Increase in shorebird nest predation tied to climate change

A Semipalmated Plover near Barrow, Alaska, performs a broken-wing display to drive a potential predator away from its nest. Photo by Vojtěch Kubelka

In 2015, we reported on a study that said climate change would adversely affect dozens of species of shorebirds by reducing breeding, stopover, and wintering habitat.

Now, researchers at the Universities of Bath and Sheffield say that shorebirds face another climate-related threat: increased nest predation. Today, they report in the journal Science that rates of daily nest predation in the Arctic, where many shorebirds breed, have increased threefold in the last 70 years.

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The “double whammy” of fewer chicks hatching and habitat-driven declines in adult survival has had a devastating effect on population numbers. The Spoon-billed Sandpiper, for example, has become critically endangered.

The authors analyzed data from 38,191 nests of 111 species in 149 locations across all continents.

nest predation
A red fox carries an egg of a Pacific Golden-Plover. Photo by Pavel Tomkovich

The reasons for the increase in nest predation are unclear. The authors suggest it could be due to a shift in the diet of predators toward eating more eggs instead of other food sources or perhaps a change in predator species composition.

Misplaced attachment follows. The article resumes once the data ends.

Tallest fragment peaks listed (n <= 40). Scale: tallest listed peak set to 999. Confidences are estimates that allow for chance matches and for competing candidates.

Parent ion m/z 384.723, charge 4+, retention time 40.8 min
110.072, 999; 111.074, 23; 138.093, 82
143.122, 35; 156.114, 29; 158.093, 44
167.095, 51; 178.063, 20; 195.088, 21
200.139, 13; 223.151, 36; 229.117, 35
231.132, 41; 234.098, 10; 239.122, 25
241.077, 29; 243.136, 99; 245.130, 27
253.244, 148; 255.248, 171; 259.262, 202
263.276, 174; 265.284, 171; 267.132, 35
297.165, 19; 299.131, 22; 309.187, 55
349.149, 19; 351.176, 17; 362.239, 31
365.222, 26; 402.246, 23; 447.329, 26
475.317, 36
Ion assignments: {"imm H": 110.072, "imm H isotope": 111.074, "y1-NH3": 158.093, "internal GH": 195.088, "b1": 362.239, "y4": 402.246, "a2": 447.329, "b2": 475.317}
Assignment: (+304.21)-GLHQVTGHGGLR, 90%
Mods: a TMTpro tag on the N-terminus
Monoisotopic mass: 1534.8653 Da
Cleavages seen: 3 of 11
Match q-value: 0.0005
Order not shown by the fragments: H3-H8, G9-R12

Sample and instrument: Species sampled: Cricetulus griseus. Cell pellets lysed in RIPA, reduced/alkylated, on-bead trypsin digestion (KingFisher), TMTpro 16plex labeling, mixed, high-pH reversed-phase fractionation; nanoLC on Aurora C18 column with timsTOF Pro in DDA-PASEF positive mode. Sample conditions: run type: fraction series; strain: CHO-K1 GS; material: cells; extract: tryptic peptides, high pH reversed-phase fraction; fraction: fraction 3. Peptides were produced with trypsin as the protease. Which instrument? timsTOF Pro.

For example, lemmings, a key part of the Arctic food web, have experienced a crash in numbers due to reduced snow cover in the last several decades. With a lack of lemmings, predators may be searching for alternative prey in bird nests.

The authors also suggest that changes in vegetation or changes in behavior or distribution of nest predators such as foxes may also be factors contributing to the increased predation of shorebird nests.

“What is particularly striking about these results,” says co-author Robert Freckleton, “is that it is clear that nest losses to predators have risen really quickly in the Arctic over the past 20 years. This is particularly threatening for this group of birds as large numbers of species are declining anyway.”

“The Arctic, with recently elevated rates of nest predation, is no longer a safe harbor for breeding birds,” adds lead author Vojtěch Kubelka. “On the contrary, the Arctic now represents an extensive ecological trap for migrating shorebirds from a nest predation perspective.”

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